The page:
Jeannie: I have a lot of music that’s ready and waiting to be recorded, but as to when it will be released, in what format and in what order, that very much depends on what opportunities I find or can make. I’m open to presenting it in vastly different ways if necessary. I mean, it never occurred to me that I’d end up recording monologues for the art installation, but I did and they turned out to be a good way of explaining the background behind the music. So there could be all sorts of avenues that I haven’t considered or that I don’t know exist or that haven’t even been invented yet. Incidentally, those monologues will be out on vinyl soon, although I don’t know the details at the moment as I only found out about it a few days before the pressing, so I guess that’s the first thing that will happen.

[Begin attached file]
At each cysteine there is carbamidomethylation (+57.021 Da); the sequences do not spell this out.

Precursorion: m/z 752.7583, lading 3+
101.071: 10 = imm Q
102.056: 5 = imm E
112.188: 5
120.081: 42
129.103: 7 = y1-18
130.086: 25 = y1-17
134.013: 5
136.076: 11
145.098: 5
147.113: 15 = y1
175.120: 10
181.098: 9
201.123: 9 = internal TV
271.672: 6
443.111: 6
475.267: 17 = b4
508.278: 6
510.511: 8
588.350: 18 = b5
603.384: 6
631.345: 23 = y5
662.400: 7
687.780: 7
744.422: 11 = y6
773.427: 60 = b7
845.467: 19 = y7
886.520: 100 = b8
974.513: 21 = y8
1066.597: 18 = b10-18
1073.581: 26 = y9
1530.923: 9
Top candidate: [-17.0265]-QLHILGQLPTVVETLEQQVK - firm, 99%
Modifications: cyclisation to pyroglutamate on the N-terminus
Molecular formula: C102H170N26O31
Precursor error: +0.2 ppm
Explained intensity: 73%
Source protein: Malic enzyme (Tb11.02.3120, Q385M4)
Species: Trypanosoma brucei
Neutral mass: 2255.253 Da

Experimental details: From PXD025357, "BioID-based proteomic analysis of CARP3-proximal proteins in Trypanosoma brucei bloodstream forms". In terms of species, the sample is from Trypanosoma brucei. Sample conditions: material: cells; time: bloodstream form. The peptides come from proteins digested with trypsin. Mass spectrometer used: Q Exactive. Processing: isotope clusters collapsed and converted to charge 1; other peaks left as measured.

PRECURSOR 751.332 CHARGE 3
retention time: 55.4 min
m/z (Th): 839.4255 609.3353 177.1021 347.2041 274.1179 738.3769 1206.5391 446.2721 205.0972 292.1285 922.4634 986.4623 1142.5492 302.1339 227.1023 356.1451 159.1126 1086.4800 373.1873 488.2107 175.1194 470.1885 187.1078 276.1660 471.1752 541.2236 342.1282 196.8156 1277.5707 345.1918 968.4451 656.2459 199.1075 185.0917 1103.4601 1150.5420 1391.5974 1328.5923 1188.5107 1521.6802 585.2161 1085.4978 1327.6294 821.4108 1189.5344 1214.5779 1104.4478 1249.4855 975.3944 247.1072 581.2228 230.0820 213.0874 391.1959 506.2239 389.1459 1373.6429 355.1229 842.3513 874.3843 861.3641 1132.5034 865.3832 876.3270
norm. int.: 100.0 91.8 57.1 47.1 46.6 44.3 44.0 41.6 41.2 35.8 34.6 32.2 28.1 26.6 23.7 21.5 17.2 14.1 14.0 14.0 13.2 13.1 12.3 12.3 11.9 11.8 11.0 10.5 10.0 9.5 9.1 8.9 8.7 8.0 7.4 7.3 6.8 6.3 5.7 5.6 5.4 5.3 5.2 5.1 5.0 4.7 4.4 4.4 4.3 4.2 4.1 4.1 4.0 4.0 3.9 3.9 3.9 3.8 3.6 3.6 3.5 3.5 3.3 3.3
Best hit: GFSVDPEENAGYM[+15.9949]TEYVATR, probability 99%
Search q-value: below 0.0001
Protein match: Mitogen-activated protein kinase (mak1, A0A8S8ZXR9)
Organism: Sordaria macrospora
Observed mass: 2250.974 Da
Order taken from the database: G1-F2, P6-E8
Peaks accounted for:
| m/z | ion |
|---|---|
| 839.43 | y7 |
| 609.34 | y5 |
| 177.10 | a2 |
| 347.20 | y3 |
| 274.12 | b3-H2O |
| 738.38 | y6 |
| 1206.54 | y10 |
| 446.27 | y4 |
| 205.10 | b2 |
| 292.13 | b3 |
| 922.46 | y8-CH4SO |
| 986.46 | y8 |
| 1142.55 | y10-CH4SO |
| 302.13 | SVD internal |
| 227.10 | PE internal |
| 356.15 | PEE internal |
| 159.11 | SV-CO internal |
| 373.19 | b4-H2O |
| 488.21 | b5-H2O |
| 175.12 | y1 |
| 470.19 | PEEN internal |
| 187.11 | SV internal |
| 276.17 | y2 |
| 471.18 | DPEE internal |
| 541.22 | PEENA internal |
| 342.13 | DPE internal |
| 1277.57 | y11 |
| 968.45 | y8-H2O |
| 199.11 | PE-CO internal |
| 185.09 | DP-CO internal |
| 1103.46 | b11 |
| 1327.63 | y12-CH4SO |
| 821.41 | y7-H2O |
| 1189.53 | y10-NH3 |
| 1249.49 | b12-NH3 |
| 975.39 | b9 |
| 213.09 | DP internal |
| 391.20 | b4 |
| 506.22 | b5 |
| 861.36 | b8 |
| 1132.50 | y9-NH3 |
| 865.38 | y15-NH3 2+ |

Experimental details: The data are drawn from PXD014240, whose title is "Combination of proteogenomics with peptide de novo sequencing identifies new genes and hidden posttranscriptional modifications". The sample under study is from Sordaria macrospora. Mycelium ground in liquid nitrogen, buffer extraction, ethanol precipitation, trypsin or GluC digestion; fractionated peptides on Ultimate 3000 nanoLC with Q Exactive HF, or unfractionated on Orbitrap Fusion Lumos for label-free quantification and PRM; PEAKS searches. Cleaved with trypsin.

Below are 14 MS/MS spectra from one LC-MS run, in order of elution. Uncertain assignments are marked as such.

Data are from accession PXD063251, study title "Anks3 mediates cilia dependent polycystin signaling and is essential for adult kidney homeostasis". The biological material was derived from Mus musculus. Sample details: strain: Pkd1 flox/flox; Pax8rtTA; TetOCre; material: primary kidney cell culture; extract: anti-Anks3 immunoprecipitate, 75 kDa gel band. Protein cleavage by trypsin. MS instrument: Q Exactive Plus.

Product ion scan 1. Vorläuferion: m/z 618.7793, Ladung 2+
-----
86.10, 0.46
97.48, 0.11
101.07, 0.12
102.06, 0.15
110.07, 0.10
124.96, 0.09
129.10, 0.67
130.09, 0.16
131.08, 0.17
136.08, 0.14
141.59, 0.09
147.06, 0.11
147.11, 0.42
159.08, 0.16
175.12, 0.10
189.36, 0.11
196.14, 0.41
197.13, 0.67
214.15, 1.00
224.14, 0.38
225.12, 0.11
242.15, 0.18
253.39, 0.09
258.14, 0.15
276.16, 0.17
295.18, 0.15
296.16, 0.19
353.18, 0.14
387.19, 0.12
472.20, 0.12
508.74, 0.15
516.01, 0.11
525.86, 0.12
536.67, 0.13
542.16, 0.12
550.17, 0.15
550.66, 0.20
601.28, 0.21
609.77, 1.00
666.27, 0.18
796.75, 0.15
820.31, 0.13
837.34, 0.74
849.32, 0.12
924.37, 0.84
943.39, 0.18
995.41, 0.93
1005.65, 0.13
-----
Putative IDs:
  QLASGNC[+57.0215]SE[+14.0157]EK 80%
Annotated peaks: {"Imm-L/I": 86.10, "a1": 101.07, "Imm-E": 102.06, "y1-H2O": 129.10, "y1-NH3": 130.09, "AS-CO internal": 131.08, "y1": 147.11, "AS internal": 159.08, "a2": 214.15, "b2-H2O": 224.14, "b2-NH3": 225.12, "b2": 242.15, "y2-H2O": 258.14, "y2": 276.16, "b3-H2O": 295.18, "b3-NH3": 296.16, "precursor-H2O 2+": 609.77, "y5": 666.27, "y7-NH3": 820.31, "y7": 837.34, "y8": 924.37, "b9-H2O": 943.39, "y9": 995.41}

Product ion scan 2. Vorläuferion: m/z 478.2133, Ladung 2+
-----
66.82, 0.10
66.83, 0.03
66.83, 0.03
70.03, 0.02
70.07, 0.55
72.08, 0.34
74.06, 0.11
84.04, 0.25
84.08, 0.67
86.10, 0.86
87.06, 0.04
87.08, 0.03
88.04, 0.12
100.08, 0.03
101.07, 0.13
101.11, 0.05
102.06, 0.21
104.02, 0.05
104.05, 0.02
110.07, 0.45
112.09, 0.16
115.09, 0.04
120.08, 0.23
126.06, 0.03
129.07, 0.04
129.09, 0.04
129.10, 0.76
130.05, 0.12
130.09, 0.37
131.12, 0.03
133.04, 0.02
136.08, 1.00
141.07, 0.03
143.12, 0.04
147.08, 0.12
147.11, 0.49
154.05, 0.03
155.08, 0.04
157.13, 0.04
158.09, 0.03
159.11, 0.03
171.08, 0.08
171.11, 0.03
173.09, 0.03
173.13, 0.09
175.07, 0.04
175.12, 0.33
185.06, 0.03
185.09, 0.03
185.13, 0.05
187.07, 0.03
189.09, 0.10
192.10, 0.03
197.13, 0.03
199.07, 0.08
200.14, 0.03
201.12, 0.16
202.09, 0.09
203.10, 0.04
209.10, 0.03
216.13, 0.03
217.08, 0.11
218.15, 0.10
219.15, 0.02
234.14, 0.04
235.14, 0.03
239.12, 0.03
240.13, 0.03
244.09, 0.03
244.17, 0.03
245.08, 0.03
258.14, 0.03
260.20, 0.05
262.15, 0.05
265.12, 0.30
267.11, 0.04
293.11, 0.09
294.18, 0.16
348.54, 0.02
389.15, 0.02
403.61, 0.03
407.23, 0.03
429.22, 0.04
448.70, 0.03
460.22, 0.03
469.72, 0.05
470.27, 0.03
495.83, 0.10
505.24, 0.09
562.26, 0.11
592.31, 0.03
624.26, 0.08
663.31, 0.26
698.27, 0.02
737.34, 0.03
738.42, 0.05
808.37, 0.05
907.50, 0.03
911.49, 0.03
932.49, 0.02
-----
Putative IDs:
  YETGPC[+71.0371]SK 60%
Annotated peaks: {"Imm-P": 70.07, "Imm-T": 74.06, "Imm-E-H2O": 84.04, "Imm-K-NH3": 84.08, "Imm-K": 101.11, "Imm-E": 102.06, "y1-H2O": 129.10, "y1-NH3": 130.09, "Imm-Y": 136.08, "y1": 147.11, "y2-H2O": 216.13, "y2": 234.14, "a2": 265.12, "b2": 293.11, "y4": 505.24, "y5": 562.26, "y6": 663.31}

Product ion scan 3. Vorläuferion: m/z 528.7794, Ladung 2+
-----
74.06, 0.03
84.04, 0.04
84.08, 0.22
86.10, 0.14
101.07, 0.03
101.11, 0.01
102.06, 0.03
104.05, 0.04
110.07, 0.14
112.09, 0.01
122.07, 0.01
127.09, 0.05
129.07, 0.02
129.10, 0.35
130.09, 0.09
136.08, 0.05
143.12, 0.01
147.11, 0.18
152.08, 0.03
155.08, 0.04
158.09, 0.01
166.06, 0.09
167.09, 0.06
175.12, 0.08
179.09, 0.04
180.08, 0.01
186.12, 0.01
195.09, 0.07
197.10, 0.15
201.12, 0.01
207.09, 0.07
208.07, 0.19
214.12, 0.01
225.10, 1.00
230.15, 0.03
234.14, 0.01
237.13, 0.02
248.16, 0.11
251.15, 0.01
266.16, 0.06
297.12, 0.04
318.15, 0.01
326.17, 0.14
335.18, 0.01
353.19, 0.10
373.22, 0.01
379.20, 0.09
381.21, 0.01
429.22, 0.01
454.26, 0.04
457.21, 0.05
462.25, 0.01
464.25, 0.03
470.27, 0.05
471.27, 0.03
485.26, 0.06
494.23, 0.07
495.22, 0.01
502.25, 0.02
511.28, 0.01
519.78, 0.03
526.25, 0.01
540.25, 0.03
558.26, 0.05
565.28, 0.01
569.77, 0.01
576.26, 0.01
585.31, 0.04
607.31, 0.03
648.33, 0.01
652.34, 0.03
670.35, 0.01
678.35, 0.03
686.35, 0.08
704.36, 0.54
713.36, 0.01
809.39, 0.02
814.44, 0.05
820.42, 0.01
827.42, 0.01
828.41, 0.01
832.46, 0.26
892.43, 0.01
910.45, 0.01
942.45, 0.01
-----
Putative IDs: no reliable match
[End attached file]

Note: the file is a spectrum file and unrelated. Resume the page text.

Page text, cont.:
I also have about 10 piano pieces that I need to record myself – I’m primarily a pianist. These will likely be next on the list.
Then there’s a big orchestral piece in four movements (sections), which I feel is important energetically as I began it when I was ill. I had stopped working on it, not knowing if I’d ever be well enough to go back to playing. And then by the time I’d finished writing the piece, I was better. So the piece really documents the whole journey. It’s very different from “Message From the Mystery,” and needs some tweaking, but with any luck it will sound dramatic and filmic, if I can get the orchestration right. I’m hoping that it will help others who have been kicked in the teeth by life and are going through similar awakenings. But these things are never predictable, and I’m not sure I’d want them to be.
Those interested in checking out “Message From the Mystery” can find the track on Jeannie’s bandcamp page: https://jeannieevans.bandcamp.com/releases.